As an experiment, I tried increasing the number of color-scale steps from 5 to 9, 11 and 13, with either equal or varying time intervals, with the varying intervals increasing after a set amount of time, in this case, 30 minutes.
Why variant intervals? From our conversations with urban planners, we learned that they conduce transportation modeling based on travel analysis zones, which zones were typically structured by population density. Downtown zones are much denser and smaller than suburbs. In the downtown area, 5 minutes intervals are more useful in defining transit stops for a much higher population density than that found in the suburbs.
Color scales were then computed using the Chroma.js helper. Variations of color samples were used to form a sense of sequence for both sequential and diverging color scales (See Fig 5). Monochrome colors were used for candidate set 1. For candidate set 2, a mix of color hues were used in order to increase the contrast ratio among color pairs.
3. Removing gradient effect and measuring contrast ratios
I built these color sets into a test environment to try out different colors. To remove the gradient effect, discrete color values from color scales were used without being offset by the time value and transparency (see images on the right of Fig 6). Regions falling in the same color-scale intervals merged, presenting a clear grouping of travel times and clearer differentiation across groups.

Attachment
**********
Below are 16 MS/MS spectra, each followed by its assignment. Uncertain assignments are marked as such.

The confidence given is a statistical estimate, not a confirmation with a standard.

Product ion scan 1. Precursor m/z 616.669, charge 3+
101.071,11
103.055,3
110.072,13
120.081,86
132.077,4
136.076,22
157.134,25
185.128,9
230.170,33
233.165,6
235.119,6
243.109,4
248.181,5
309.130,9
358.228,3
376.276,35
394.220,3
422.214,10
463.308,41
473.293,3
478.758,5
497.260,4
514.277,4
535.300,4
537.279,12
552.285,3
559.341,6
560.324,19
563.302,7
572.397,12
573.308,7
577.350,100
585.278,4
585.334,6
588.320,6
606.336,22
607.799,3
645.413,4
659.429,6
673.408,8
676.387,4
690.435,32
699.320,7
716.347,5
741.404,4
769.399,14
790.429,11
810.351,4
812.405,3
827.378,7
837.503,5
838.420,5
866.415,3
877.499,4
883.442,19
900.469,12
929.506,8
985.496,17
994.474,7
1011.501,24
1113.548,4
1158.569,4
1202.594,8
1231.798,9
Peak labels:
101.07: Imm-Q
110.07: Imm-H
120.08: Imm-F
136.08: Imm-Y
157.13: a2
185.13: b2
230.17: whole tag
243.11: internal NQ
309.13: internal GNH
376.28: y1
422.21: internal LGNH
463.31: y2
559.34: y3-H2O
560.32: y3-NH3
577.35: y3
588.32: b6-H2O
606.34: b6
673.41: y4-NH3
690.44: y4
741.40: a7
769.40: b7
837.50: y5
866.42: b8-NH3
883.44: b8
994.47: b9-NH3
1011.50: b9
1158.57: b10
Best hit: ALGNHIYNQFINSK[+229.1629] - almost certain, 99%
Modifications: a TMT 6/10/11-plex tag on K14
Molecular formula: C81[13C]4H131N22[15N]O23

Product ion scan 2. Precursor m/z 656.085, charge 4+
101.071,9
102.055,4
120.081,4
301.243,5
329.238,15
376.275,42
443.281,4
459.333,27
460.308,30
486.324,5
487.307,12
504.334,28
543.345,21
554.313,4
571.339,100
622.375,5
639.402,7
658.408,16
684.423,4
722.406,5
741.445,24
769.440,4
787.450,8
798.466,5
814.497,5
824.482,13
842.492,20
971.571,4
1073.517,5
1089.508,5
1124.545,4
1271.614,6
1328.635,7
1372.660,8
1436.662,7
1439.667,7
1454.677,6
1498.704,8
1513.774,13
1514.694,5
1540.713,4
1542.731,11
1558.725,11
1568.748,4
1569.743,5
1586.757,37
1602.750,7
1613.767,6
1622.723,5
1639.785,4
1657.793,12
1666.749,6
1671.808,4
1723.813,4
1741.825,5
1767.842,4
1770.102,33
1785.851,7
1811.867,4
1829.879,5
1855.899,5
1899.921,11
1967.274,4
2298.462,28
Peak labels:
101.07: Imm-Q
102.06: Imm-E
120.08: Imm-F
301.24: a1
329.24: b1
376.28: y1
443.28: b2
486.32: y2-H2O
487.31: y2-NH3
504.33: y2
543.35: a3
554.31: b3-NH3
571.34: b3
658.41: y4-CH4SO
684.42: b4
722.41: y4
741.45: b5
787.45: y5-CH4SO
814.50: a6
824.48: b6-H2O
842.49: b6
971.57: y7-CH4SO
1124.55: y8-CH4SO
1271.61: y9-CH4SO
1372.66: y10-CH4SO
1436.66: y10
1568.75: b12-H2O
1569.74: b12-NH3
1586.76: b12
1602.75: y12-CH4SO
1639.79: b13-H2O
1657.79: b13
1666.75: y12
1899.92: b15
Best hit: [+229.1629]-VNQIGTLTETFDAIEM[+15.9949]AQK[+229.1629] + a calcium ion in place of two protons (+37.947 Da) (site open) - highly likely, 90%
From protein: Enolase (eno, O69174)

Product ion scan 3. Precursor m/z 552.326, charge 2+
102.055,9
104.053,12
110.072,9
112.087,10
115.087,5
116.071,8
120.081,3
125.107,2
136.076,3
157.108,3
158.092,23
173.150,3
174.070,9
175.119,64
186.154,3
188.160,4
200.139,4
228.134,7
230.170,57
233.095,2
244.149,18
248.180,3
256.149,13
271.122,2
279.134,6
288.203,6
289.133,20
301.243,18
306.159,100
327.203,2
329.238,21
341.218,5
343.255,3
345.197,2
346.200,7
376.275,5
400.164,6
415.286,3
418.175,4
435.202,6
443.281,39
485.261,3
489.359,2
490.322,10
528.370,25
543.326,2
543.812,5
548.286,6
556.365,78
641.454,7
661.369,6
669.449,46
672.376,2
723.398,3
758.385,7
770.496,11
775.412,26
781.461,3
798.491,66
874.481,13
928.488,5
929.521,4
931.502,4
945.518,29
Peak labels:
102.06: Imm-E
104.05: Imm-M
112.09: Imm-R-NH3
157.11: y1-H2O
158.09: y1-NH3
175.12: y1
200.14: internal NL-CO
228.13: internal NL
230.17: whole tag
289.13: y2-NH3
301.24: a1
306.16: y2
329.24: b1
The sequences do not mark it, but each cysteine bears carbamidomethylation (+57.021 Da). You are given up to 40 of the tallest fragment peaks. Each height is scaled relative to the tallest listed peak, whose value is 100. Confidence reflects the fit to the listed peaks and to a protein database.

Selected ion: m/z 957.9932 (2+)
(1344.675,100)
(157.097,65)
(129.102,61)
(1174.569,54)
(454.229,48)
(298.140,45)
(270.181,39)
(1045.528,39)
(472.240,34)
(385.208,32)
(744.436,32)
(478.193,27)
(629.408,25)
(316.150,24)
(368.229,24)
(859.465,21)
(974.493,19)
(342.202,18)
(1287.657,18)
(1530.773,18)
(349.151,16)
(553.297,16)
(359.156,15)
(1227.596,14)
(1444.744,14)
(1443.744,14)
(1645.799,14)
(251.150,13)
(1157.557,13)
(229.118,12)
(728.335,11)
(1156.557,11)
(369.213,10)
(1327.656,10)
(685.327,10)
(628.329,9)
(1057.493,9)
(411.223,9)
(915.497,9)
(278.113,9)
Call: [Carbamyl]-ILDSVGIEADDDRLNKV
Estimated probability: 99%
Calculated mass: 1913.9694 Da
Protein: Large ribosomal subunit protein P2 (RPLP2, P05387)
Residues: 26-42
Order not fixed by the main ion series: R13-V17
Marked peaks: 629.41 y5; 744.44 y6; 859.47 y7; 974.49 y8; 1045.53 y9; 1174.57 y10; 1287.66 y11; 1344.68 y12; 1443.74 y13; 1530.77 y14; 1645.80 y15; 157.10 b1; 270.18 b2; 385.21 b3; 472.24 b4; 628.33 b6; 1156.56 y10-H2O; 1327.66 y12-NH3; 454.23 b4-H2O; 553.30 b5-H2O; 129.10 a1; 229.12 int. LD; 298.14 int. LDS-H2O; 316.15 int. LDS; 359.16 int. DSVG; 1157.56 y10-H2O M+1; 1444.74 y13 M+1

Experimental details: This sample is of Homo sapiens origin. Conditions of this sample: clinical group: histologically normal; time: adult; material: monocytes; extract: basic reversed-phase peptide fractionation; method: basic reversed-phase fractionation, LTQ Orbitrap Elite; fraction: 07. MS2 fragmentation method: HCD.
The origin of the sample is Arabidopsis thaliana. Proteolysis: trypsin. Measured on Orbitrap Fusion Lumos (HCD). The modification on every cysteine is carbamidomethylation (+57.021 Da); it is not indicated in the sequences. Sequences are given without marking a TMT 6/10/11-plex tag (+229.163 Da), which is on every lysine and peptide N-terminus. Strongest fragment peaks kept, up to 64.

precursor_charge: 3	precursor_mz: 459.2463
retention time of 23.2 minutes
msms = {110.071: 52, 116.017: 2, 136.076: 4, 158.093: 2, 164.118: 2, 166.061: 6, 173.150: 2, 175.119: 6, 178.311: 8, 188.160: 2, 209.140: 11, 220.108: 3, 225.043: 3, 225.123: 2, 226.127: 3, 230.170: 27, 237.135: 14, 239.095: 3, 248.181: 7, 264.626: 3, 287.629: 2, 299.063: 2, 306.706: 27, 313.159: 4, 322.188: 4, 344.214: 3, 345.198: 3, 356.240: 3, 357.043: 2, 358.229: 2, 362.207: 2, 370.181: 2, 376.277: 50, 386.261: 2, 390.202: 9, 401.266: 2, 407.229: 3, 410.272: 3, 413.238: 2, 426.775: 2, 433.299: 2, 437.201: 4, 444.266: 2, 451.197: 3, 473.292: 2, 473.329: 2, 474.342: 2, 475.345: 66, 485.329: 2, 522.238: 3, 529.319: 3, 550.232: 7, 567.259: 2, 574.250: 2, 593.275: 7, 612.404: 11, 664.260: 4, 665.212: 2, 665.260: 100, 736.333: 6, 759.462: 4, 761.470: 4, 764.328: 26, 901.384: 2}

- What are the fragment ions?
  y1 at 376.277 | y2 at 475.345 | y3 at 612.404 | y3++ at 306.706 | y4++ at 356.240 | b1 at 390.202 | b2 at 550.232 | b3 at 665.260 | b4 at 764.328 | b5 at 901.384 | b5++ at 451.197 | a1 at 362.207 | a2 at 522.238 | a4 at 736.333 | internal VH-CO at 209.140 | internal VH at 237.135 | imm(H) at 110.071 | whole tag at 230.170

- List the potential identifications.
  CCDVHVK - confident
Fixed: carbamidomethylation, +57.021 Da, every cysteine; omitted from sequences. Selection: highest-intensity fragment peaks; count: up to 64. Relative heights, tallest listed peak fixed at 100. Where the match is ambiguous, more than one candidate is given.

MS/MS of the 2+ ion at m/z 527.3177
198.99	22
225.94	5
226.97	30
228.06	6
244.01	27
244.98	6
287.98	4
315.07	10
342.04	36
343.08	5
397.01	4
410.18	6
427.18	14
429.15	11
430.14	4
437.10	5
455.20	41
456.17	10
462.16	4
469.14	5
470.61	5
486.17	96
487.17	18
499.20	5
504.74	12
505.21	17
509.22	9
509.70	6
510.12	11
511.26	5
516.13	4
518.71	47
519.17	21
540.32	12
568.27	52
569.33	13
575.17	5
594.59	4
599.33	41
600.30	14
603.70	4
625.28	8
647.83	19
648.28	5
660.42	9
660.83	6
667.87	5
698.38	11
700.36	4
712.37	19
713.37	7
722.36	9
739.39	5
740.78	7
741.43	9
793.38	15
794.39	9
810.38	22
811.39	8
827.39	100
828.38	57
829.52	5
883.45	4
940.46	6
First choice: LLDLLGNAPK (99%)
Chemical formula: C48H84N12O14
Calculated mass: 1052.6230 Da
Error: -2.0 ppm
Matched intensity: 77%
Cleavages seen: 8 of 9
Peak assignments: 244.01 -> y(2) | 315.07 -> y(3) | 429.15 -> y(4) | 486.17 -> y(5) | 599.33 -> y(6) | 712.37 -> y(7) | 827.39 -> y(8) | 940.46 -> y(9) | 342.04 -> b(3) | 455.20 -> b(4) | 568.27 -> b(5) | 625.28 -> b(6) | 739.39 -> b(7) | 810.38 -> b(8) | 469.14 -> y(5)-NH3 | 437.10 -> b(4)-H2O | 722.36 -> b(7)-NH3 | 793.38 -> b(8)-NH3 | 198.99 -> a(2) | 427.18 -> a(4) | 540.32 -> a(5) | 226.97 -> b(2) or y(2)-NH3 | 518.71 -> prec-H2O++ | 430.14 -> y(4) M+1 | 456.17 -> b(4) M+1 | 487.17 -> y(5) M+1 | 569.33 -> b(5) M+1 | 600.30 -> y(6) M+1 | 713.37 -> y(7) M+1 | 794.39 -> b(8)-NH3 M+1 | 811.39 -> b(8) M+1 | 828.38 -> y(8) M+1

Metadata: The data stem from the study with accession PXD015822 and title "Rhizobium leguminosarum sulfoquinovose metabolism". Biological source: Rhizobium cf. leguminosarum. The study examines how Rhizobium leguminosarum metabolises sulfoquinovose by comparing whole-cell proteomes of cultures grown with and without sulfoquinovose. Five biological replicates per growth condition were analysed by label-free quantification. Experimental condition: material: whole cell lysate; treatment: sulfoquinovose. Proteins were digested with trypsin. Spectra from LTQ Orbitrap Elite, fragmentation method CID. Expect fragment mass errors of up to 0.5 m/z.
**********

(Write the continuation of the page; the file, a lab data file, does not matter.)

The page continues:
Early coloring method colorized each zone using a color from the color scale with an offset of the duration value and a 20% transparency, presenting a ‘gradient effect’ that colors for adjacent zones were close to each other, making it hard for users to read the value from the color. The new method uses a color from the color scale without transparency and time offset, merging the zones in the same time range and making it easier to read by clear bands of colors.
I also developed a program to compute the contrast ratio of adjacent color pairs (see Table 2). The 9-step color-scale in candidate 2 sets yielded the best contrast ratio, with the 11-step scale coming in second. Considering the average travel time duration varying significantly across cities, the 11-step scale in candidate set 2 showed optimal scalability and readability. When compared with early design attempts, the average contrast ratio gained by 30% for the 11 steps in candidate 2 set (see Table 2).